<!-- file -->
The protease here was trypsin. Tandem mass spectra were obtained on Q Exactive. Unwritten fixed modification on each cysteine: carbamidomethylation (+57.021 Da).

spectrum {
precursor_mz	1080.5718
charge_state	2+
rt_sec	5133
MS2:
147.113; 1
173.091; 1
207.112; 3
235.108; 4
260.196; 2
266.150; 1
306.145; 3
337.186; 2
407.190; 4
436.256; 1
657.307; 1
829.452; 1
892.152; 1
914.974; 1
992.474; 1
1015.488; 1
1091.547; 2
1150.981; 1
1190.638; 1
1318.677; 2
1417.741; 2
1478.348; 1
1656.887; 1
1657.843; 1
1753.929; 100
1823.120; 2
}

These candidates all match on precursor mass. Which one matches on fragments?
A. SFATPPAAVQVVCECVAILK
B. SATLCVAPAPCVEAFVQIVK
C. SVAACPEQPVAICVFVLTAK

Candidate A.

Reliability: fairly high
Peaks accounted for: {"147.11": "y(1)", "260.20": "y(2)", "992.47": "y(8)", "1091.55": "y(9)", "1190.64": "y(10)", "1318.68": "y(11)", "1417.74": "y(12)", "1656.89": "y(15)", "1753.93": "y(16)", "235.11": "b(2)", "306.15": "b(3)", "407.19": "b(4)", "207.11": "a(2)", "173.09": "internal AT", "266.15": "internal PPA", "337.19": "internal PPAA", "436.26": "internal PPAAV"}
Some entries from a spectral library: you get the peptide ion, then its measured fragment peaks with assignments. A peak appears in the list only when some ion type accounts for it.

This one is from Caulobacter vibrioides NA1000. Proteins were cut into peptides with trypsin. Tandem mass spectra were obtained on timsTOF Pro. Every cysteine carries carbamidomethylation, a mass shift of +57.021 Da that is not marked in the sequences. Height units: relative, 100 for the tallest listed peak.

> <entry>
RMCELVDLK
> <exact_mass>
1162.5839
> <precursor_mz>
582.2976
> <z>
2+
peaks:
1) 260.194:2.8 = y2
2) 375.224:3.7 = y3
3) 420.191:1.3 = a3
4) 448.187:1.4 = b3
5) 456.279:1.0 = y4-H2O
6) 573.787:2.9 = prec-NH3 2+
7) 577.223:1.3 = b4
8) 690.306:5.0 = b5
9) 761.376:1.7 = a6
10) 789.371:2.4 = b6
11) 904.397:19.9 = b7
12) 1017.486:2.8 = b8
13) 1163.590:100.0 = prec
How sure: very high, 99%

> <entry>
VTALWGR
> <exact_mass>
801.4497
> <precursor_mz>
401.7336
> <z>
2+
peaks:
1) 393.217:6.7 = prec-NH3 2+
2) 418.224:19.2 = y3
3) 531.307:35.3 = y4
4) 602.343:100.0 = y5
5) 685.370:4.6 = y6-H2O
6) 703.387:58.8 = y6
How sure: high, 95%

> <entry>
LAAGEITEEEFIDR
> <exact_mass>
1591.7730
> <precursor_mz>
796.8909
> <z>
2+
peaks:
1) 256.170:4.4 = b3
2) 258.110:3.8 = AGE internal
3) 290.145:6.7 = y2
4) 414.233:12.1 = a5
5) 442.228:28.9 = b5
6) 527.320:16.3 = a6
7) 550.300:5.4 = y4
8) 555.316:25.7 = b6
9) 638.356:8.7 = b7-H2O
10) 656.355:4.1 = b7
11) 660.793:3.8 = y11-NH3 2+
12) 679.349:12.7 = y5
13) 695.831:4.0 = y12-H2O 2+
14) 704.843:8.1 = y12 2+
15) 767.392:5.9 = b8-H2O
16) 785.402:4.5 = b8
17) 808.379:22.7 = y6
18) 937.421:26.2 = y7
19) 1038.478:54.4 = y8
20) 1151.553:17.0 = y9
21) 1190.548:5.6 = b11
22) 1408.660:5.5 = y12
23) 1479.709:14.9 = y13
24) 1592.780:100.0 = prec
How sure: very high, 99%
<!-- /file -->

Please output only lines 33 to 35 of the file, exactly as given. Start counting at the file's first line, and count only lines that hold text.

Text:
}

These candidates all match on precursor mass. Which one matches on fragments?
A. SFATPPAAVQVVCECVAILK